Are Cell Phones a Cancer Risk?
I have been getting a lot of questions from my patients and my online audience about cell phone use and the risk of cancer. Without diving into the research, I had always hypothesized that it would because the electromagnetic frequencies (EMF’s) coming from cell phones are a very new stress on our system that the human species has never had a chance to adapt too.
I have never “felt good” when I have been on my cell phone for long periods of time, even though I use a holographic chip on my cell phone and in my house. I do my best to reduce my exposure when possible. My friend Lloyd Burrell sent me this great narrative on a recent study discussing this topic.
Cell Phone Use and the Risk of Cancer
Cell phones are multifunctional devices of convenience; working as a radio, navigation device, communication tool, information provider, entertainment hub, alarm clock, planner, camera and the list goes on. Using cell phones doesn’t go by without a price to pay though.
Use of cell phones and other similar devices means we are exposed to radio frequency electromagnetic fields (EMFs). More and more studies are finding a link between these exposures and many serious diseases including cancer.
Dr. Andreas Stang from the University of Essen, Germany recently lead a study that found cell phone radiation to be a potential cause for uveal melanoma, a rare type of eye cancer (1). The study was carried out on 118 male and female participants who all had uveal melanoma and an experiment with over 475 controls was carried out.
The study showed that the risk of eye cancer to be higher for individuals who use cell phones on a regular basis.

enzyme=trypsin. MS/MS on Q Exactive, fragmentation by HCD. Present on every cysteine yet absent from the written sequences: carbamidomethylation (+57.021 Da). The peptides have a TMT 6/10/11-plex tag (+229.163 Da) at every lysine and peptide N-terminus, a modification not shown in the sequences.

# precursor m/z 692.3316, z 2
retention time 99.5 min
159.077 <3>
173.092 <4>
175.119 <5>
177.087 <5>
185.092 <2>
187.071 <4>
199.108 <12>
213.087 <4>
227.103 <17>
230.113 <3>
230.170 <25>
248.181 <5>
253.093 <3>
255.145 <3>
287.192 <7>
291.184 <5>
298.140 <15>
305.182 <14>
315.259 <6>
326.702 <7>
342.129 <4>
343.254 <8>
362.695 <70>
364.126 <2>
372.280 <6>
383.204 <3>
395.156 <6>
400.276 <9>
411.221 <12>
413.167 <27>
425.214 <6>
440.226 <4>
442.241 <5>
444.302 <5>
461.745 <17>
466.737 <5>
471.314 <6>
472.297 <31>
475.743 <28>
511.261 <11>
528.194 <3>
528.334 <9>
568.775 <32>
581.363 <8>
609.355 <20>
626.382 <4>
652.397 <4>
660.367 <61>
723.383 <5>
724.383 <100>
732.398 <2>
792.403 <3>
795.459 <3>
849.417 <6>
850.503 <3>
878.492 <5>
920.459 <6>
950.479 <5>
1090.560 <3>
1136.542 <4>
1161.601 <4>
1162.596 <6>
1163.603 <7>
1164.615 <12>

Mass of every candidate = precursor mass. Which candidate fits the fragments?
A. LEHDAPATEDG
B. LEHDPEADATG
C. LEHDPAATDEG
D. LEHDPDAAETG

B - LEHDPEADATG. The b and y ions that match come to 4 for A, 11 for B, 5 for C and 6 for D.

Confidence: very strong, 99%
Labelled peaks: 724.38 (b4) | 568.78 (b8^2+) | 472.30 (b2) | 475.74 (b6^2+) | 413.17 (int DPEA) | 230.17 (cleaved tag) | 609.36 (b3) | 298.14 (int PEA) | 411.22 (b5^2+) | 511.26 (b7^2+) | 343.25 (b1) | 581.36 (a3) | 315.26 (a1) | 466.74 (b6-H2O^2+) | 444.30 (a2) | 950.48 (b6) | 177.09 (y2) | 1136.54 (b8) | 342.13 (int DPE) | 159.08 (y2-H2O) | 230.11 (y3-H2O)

Cell Phone Radiation Changes DNA
The human body functions on the reproduction of new cells to substitute old, dying cells. Cancer is what happens when abnormal cells begin to reproduce and take over tissues in the body. It is already established that human bodies exposed to constant radiation – cell phone radiation included – can bring about changes in the DNA structure of the cells.
This mutation results in a dysfunctional cell growth rate and division, meaning that old cells do not die when they are supposed to and new cells aren’t being produced. Thus begins the formation of a cancerous growth in the body.
Studies Link EMFs to Major Disorders
Uveal melanoma and eye cancer aren’t the only risks from cell phone radiation. Brain tumors such as acoustic neuroma are an increasingly common outcome, not surprising when you consider how cell phones are held close to the head when speaking. Besides brain cancer studies link cell phone radiation to cancer of the pituitary gland, thyroid, lymph node, breast, kidney, liver, prostate and skin.
Germany’s telecommunications provider, T-Mobile conducted an independent study to understand the outcome of using wireless telecommunications. They concluded that “a multitude of studies found a type of damage from high frequency EMFs which is important for cancer initiation and cancer promotion (2).”
Protecting ourselves from overexposure of EMFs is something we can do to lessen our chances of getting cancer. Some useful tips to follow are:
Cell Phone Radiation Cancer Time Bomb
As scientist Dr. Martin Blank comments “cancers do not form overnight”. In almost all cases cancerous tumors take many years to form and metastasize”. The fear is that cancers of the brain and of the head could reach epidemic proportions within the next decade. This would suggest that we might be sitting on a cell phone radiation cancer time bomb.
We humans have sacrificed health among other things for the sake of convenience. It’s time we ask ourselves, is it really worth it?
Lloyd Burrell is the founder of ElectricSense.com. His website offers solutions to the growing number of people whose health is being compromised by exposure to wireless and similar technologies. Download his free EMF Health Report today!
Sources For This Article Include:
- Stang A, Anastassiou G, Ahrens W, Bromen K, Bornfeld N, Jöckel KH. The possible role of radiofrequency radiation in the development of uveal melanoma. Epidemiology. 2001 Jan;12(1):7-12. PMID: 11138823
- Mobile Telecommunications and Health (PDF) Link Here